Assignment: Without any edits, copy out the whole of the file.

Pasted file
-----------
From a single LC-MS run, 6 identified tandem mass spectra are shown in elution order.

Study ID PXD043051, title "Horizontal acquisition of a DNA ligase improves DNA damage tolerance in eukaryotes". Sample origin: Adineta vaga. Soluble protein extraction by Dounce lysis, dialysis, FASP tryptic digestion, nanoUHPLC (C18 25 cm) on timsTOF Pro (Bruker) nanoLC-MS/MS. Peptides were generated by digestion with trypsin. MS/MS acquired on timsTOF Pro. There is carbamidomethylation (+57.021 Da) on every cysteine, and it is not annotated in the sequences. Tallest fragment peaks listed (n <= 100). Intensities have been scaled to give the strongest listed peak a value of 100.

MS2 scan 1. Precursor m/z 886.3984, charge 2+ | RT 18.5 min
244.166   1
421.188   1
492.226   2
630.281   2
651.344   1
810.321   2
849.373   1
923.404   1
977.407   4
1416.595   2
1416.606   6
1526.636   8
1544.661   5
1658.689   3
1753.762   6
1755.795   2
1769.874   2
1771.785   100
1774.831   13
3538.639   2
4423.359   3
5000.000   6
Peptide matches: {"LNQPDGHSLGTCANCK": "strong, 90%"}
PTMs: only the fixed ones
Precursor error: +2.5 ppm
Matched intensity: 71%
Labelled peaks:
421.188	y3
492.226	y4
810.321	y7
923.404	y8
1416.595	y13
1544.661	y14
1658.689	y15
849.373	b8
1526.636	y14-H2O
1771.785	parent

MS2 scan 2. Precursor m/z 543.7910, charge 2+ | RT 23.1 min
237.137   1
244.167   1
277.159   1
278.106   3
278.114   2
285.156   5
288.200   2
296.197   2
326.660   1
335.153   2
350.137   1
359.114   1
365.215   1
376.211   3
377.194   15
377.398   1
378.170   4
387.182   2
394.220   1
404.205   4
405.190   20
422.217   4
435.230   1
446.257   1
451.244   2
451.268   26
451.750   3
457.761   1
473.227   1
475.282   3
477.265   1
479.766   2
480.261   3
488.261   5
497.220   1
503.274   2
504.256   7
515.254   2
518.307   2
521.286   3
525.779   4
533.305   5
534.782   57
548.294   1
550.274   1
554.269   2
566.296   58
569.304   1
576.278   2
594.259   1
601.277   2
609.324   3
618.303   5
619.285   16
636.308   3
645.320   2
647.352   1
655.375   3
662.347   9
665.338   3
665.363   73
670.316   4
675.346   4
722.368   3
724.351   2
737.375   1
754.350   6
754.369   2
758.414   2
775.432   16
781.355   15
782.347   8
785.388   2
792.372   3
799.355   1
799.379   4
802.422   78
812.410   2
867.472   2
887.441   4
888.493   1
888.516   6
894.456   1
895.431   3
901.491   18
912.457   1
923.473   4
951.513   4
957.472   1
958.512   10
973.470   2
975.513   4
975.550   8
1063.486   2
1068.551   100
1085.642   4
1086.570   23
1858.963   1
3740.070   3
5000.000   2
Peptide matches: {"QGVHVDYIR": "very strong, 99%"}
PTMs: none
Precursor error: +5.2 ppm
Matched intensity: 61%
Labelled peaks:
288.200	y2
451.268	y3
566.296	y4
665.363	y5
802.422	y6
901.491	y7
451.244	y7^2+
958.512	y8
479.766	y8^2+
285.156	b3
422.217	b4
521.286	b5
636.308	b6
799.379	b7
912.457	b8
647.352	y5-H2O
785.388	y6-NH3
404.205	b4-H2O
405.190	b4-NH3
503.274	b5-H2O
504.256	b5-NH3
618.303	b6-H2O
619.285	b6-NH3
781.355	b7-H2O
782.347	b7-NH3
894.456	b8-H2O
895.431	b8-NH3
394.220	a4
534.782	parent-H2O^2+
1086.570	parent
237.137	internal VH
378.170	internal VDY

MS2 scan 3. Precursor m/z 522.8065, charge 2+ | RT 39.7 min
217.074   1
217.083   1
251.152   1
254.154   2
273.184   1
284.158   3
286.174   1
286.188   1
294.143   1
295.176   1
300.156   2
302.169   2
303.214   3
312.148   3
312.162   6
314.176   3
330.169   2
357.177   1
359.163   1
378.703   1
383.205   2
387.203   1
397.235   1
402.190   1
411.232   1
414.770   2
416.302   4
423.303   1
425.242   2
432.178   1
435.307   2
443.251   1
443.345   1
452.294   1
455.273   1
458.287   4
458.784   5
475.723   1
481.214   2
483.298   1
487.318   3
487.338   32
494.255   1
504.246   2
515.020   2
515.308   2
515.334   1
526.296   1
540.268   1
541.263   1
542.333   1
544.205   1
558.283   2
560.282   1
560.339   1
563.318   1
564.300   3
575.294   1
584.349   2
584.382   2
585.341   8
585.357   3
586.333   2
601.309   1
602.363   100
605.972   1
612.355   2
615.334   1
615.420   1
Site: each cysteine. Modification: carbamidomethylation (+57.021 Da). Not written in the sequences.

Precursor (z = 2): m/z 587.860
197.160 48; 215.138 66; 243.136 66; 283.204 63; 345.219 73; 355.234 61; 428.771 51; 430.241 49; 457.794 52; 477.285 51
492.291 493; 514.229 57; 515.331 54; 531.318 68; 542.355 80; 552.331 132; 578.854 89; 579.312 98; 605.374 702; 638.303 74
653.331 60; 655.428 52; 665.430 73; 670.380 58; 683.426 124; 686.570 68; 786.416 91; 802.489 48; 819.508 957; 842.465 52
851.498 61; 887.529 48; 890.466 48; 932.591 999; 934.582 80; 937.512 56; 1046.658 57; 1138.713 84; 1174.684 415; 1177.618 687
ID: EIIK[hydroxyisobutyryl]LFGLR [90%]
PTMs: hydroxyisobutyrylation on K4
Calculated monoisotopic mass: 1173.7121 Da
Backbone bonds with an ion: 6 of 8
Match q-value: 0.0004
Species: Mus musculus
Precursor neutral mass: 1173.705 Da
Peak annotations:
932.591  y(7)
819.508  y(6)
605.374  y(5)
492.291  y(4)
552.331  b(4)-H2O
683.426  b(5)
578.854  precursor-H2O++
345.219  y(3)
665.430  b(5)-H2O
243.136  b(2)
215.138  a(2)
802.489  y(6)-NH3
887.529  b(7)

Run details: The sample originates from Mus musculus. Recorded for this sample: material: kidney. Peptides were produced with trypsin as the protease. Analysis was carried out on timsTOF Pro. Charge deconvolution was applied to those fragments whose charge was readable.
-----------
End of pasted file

From a single LC-MS run, 6 identified tandem mass spectra are shown in elution order.

Study ID PXD043051, title "Horizontal acquisition of a DNA ligase improves DNA damage tolerance in eukaryotes". Sample origin: Adineta vaga. Soluble protein extraction by Dounce lysis, dialysis, FASP tryptic digestion, nanoUHPLC (C18 25 cm) on timsTOF Pro (Bruker) nanoLC-MS/MS. Peptides were generated by digestion with trypsin. MS/MS acquired on timsTOF Pro. There is carbamidomethylation (+57.021 Da) on every cysteine, and it is not annotated in the sequences. Tallest fragment peaks listed (n <= 100). Intensities have been scaled to give the strongest listed peak a value of 100.

MS2 scan 1. Precursor m/z 886.3984, charge 2+ | RT 18.5 min
244.166   1
421.188   1
492.226   2
630.281   2
651.344   1
810.321   2
849.373   1
923.404   1
977.407   4
1416.595   2
1416.606   6
1526.636   8
1544.661   5
1658.689   3
1753.762   6
1755.795   2
1769.874   2
1771.785   100
1774.831   13
3538.639   2
4423.359   3
5000.000   6
Peptide matches: {"LNQPDGHSLGTCANCK": "strong, 90%"}
PTMs: only the fixed ones
Precursor error: +2.5 ppm
Matched intensity: 71%
Labelled peaks:
421.188	y3
492.226	y4
810.321	y7
923.404	y8
1416.595	y13
1544.661	y14
1658.689	y15
849.373	b8
1526.636	y14-H2O
1771.785	parent

MS2 scan 2. Precursor m/z 543.7910, charge 2+ | RT 23.1 min
237.137   1
244.167   1
277.159   1
278.106   3
278.114   2
285.156   5
288.200   2
296.197   2
326.660   1
335.153   2
350.137   1
359.114   1
365.215   1
376.211   3
377.194   15
377.398   1
378.170   4
387.182   2
394.220   1
404.205   4
405.190   20
422.217   4
435.230   1
446.257   1
451.244   2
451.268   26
451.750   3
457.761   1
473.227   1
475.282   3
477.265   1
479.766   2
480.261   3
488.261   5
497.220   1
503.274   2
504.256   7
515.254   2
518.307   2
521.286   3
525.779   4
533.305   5
534.782   57
548.294   1
550.274   1
554.269   2
566.296   58
569.304   1
576.278   2
594.259   1
601.277   2
609.324   3
618.303   5
619.285   16
636.308   3
645.320   2
647.352   1
655.375   3
662.347   9
665.338   3
665.363   73
670.316   4
675.346   4
722.368   3
724.351   2
737.375   1
754.350   6
754.369   2
758.414   2
775.432   16
781.355   15
782.347   8
785.388   2
792.372   3
799.355   1
799.379   4
802.422   78
812.410   2
867.472   2
887.441   4
888.493   1
888.516   6
894.456   1
895.431   3
901.491   18
912.457   1
923.473   4
951.513   4
957.472   1
958.512   10
973.470   2
975.513   4
975.550   8
1063.486   2
1068.551   100
1085.642   4
1086.570   23
1858.963   1
3740.070   3
5000.000   2
Peptide matches: {"QGVHVDYIR": "very strong, 99%"}
PTMs: none
Precursor error: +5.2 ppm
Matched intensity: 61%
Labelled peaks:
288.200	y2
451.268	y3
566.296	y4
665.363	y5
802.422	y6
901.491	y7
451.244	y7^2+
958.512	y8
479.766	y8^2+
285.156	b3
422.217	b4
521.286	b5
636.308	b6
799.379	b7
912.457	b8
647.352	y5-H2O
785.388	y6-NH3
404.205	b4-H2O
405.190	b4-NH3
503.274	b5-H2O
504.256	b5-NH3
618.303	b6-H2O
619.285	b6-NH3
781.355	b7-H2O
782.347	b7-NH3
894.456	b8-H2O
895.431	b8-NH3
394.220	a4
534.782	parent-H2O^2+
1086.570	parent
237.137	internal VH
378.170	internal VDY

MS2 scan 3. Precursor m/z 522.8065, charge 2+ | RT 39.7 min
217.074   1
217.083   1
251.152   1
254.154   2
273.184   1
284.158   3
286.174   1
286.188   1
294.143   1
295.176   1
300.156   2
302.169   2
303.214   3
312.148   3
312.162   6
314.176   3
330.169   2
357.177   1
359.163   1
378.703   1
383.205   2
387.203   1
397.235   1
402.190   1
411.232   1
414.770   2
416.302   4
423.303   1
425.242   2
432.178   1
435.307   2
443.251   1
443.345   1
452.294   1
455.273   1
458.287   4
458.784   5
475.723   1
481.214   2
483.298   1
487.318   3
487.338   32
494.255   1
504.246   2
515.020   2
515.308   2
515.334   1
526.296   1
540.268   1
541.263   1
542.333   1
544.205   1
558.283   2
560.282   1
560.339   1
563.318   1
564.300   3
575.294   1
584.349   2
584.382   2
585.341   8
585.357   3
586.333   2
601.309   1
602.363   100
605.972   1
612.355   2
615.334   1
615.420   1
Site: each cysteine. Modification: carbamidomethylation (+57.021 Da). Not written in the sequences.

Precursor (z = 2): m/z 587.860
197.160 48; 215.138 66; 243.136 66; 283.204 63; 345.219 73; 355.234 61; 428.771 51; 430.241 49; 457.794 52; 477.285 51
492.291 493; 514.229 57; 515.331 54; 531.318 68; 542.355 80; 552.331 132; 578.854 89; 579.312 98; 605.374 702; 638.303 74
653.331 60; 655.428 52; 665.430 73; 670.380 58; 683.426 124; 686.570 68; 786.416 91; 802.489 48; 819.508 957; 842.465 52
851.498 61; 887.529 48; 890.466 48; 932.591 999; 934.582 80; 937.512 56; 1046.658 57; 1138.713 84; 1174.684 415; 1177.618 687
ID: EIIK[hydroxyisobutyryl]LFGLR [90%]
PTMs: hydroxyisobutyrylation on K4
Calculated monoisotopic mass: 1173.7121 Da
Backbone bonds with an ion: 6 of 8
Match q-value: 0.0004
Species: Mus musculus
Precursor neutral mass: 1173.705 Da
Peak annotations:
932.591  y(7)
819.508  y(6)
605.374  y(5)
492.291  y(4)
552.331  b(4)-H2O
683.426  b(5)
578.854  precursor-H2O++
345.219  y(3)
665.430  b(5)-H2O
243.136  b(2)
215.138  a(2)
802.489  y(6)-NH3
887.529  b(7)

Run details: The sample originates from Mus musculus. Recorded for this sample: material: kidney. Peptides were produced with trypsin as the protease. Analysis was carried out on timsTOF Pro. Charge deconvolution was applied to those fragments whose charge was readable.